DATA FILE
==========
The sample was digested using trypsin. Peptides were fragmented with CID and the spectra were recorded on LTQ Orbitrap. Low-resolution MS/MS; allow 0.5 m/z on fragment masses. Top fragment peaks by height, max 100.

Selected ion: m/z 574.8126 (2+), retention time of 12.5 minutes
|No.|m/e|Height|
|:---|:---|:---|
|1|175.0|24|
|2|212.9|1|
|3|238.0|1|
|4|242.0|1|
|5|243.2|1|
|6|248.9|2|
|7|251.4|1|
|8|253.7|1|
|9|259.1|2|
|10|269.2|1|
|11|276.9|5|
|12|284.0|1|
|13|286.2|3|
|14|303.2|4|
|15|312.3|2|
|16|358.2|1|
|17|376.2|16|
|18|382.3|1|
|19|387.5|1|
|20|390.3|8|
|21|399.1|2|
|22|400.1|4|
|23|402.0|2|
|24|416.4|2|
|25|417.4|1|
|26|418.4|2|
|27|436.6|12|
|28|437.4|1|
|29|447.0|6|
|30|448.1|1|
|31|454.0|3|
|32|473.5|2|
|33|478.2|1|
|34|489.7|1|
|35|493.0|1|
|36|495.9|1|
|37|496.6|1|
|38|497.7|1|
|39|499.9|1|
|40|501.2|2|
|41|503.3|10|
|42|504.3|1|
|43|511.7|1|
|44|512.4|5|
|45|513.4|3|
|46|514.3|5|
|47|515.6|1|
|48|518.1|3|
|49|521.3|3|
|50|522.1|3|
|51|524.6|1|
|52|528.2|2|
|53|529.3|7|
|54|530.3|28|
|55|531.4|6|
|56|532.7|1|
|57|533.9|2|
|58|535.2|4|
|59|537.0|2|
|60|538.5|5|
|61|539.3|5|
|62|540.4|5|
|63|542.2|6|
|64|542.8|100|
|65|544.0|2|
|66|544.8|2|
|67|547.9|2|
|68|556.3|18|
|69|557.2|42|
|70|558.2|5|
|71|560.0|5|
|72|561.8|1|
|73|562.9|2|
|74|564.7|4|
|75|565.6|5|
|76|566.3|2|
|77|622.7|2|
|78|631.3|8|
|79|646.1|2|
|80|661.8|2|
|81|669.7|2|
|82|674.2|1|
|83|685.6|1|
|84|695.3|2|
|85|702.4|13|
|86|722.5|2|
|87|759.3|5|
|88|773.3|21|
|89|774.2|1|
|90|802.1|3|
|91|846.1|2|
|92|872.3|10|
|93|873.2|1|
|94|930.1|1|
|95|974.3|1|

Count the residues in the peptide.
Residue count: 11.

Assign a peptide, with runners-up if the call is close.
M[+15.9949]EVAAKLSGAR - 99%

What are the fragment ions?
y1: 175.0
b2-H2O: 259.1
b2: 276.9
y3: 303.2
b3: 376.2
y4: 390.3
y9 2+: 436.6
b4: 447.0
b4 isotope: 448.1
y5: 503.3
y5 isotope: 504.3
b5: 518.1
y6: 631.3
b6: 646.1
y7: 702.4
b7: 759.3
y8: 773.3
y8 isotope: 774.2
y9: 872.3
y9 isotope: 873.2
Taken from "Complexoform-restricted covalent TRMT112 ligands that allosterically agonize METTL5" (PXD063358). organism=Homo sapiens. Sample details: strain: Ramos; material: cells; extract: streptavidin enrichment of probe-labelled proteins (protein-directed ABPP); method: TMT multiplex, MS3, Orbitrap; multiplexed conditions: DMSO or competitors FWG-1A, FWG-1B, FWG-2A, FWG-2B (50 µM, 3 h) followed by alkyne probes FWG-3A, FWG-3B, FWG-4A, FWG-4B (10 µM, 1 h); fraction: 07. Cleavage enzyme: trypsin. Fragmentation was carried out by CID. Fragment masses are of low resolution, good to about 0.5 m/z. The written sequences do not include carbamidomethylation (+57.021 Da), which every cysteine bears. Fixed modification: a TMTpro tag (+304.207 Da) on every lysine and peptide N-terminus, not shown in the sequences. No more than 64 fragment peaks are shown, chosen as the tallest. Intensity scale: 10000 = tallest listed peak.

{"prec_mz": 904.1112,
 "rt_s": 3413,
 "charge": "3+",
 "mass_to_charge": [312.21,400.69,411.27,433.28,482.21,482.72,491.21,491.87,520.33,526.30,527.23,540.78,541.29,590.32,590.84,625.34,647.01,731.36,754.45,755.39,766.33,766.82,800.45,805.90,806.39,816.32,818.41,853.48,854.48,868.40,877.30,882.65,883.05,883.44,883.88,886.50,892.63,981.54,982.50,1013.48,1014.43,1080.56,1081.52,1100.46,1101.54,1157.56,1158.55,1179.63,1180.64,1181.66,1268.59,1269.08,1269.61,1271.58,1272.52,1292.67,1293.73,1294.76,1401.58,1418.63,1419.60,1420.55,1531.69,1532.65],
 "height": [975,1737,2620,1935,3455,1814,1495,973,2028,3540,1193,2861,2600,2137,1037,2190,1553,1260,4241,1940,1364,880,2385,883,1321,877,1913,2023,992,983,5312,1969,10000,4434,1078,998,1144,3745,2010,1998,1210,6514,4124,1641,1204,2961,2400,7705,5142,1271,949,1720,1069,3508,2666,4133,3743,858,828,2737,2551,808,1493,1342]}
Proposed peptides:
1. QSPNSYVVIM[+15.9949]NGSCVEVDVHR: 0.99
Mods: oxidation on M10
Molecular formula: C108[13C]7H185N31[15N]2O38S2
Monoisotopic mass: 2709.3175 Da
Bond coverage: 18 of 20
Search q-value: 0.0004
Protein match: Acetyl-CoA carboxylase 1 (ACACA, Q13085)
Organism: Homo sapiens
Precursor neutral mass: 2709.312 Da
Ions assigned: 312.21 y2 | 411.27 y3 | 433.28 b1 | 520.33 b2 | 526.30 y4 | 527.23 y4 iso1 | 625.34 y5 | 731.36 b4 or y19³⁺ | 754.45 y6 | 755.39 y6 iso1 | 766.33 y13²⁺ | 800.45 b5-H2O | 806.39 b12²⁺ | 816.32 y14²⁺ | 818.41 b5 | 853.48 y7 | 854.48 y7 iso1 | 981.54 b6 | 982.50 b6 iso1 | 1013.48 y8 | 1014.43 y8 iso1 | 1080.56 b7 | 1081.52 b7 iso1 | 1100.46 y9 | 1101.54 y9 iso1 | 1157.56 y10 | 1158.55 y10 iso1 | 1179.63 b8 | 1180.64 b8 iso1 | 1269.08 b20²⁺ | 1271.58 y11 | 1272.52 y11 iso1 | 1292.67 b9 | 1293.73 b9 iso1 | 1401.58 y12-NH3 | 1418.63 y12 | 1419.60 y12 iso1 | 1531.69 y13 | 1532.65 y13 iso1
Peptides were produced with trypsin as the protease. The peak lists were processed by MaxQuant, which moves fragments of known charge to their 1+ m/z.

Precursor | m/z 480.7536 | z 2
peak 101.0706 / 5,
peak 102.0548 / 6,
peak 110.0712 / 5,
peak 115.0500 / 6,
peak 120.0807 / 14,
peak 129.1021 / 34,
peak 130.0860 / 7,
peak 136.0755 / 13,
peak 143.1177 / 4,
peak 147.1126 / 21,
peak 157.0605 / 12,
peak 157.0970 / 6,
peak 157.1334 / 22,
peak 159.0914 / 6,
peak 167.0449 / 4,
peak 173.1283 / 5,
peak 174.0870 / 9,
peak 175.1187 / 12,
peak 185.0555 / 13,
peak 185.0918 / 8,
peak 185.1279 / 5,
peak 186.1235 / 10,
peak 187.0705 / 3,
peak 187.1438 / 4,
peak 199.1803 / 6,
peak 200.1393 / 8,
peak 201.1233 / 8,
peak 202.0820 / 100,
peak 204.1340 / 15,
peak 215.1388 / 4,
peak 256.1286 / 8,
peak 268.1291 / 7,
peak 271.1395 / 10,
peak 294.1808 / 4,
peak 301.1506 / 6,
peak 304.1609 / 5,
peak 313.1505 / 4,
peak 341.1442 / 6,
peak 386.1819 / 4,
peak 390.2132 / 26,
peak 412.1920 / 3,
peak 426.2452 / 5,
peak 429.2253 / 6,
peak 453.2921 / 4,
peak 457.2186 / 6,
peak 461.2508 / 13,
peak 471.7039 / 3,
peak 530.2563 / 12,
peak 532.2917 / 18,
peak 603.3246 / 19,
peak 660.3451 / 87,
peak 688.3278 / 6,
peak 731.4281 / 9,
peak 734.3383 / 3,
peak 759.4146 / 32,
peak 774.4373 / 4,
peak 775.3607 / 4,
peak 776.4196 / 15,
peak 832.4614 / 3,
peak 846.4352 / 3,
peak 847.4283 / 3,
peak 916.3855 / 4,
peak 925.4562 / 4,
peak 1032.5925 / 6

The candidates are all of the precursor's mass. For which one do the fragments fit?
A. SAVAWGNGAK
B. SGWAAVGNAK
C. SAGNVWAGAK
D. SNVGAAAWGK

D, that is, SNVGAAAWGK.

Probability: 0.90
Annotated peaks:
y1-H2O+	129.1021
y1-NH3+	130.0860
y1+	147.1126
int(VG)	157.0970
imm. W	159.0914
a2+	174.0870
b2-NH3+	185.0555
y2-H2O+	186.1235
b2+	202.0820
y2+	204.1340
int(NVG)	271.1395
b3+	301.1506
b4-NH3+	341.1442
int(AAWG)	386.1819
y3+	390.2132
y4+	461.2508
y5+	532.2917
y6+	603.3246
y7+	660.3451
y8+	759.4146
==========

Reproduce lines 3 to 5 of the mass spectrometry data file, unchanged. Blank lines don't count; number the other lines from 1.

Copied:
|No.|m/e|Height|
|:---|:---|:---|
|1|175.0|24|